If you listen to certain sectors of publishing and education, you’d be convinced that boys don’t read and we are losing our younger generation of readers to gaming. It’s not a new argument. Years ago, we were hearing that we were losing them to TV. The argument that we’ve been losing them to gaming has been around since the before the Nintendo NES. My answer now, as it was then, is that we aren’t asking the right question. Instead of asking if we are losing readers to gaming we ought to be asking why we might be doing so.
So, what is the answer?
First off, I’m not convinced we’re losing readers to gaming. Sure, a lot of folks would rather hook up their PS4 or Xbox One than crack a book. Part of the reason is that they can quickly become immersed in gaming in a way they haven’t figured out how to do with a book. Part of it is because a lot of what they are being required to read in school doesn’t interest them. After all, what normal kid, especially a boy, wouldn’t rather be playing pirate or space marine or race car driver instead of reading a book about a teen with mental illness or who is homeless? That’s especially true if the kid in question thinks about the reading or gaming time as part of their off-time, their non-school time.
In other words, kids – like adults – want to be entertained. While there is nothing wrong with reading about serious topics, for anyone to do so voluntarily, they need to be interested in the topic. It has to hold their interest somehow. That is something so many publishers and writers seem to have forgotten.
What brought this home for me – yet again – was following the so-called controversy that tried to attach itself to Bioware’s Dragon Age: Inquisition. At a time when Gamergate was starting to gather traction among certain people, there came condemnation of DA:I because it didn’t have a playable non-binary gender specific (or whatever) character. Which, if you know anything about Bioware was laughable. For years they have had characters in the RPGs that you could choose sexual preference for. Yes, there might be limitations on who you could “romance” in the game but, hey, you have the same limitations in real life.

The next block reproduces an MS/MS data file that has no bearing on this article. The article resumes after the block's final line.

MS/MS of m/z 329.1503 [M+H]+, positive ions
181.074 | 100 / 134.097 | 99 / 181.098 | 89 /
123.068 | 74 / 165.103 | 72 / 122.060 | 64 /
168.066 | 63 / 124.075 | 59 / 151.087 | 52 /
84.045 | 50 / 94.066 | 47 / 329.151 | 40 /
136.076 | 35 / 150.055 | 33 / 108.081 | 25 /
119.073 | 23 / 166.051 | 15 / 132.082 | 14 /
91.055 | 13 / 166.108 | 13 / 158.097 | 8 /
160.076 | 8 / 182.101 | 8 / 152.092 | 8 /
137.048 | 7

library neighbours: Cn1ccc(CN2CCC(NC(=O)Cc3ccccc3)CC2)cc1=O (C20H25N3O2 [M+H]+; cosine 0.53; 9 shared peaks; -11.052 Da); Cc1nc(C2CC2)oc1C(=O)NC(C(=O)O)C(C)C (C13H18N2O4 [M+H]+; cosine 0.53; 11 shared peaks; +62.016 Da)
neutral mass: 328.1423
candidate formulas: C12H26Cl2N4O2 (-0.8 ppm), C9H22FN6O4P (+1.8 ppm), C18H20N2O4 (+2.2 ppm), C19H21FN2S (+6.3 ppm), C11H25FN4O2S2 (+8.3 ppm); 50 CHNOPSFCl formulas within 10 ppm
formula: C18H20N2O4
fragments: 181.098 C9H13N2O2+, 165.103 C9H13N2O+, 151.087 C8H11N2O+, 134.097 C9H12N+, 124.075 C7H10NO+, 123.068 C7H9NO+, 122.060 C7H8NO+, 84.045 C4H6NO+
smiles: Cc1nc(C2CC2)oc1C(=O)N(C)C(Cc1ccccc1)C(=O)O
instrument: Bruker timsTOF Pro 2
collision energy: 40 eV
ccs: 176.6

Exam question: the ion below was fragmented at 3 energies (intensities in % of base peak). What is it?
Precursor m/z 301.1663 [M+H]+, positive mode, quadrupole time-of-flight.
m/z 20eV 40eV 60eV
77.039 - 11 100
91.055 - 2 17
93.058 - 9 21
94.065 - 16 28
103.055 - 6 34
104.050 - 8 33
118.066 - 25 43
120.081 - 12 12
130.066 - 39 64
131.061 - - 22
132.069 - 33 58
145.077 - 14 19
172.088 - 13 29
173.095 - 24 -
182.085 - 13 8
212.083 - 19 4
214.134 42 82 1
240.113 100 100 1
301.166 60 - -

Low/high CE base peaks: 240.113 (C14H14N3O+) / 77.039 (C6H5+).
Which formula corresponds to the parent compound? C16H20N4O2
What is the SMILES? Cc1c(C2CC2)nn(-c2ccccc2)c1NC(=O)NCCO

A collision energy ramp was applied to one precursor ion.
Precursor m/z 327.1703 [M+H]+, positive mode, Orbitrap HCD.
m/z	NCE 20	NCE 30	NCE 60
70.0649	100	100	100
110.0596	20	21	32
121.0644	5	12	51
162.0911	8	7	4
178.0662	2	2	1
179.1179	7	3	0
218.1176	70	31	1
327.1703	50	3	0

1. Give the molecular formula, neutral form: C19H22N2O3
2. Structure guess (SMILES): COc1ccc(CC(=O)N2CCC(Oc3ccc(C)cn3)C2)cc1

But back to the point. The so-called controversy put DA:I on my radar. Now, I would probably have looked at the game at some point down the road because I’m a Mass Effect fan. I might not have liked the ending of ME:3 but I have always enjoyed Bioware’s RPGs. The previews and early reviews of DA:I were enough to put it on my “to buy” list. The manufactured controversy around the sort of playable characters had me getting the game sooner rather than later.
And, as suspected, the playable characters could be straight or gay or simply not interested in sex. No big deal and, in my mind, no controversy.
But it was the story in DA:I, like the story in the Mass Effect series, that drew me in. It is also what started me thinking once again on the question of why we might be losing readers to gaming.
The answer is very simple – in games like Dragon Age: Inquisition, the player is drawn into the story and cares about what happens, not only to his playable character but to the supporting cast. There is a connection forged between player and characters/game, the same sort of connection writers should be fostering with their readers and which is so often not done because there is more emphasis placed on writing socially relevant or “message” fiction.
Don’t believe me? Talk to gamers, young and old, who will put tens to hundreds of hours in a single game. Listen as they discuss what draws them to a game and why they keep playing. Those games they abandon are often games they find lacking a decent plot. This is something game developers have learned and they have taken steps to avoid in newer games. An example of this is the hiring of Rhianna Pratchett (Sir Terry Pratchett’s daughter) by developers like Crystal Dynamics and Irrational Games/2k to help write or write games such as Tomb Raider, Rise of the Tomb Raider and Bioshock Infinite.
RPGs have really come into their own as plot driven adventures of the video kind. They give gamers stories and characters they can care about and become invested in. At a time when kids aren’t being taught how to read for enjoyment, at least not in schools, is it any wonder they turn to gaming for their “fix”?
So, no, we aren’t losing readers to gaming. We are losing readers because of the lack of “approved” books that are entertaining and that give the reader a reason to become personally invested in the plot and characters. We, as authors, need to pay more attention to the what and why instead of the woe is me.
Oh, and Dragon Age: Inquisition is very much worth the time and money. It is a game that is beautiful to look at and it has a story and characters you can enjoy being part of. The few glitches are far outweighed by the rest of it.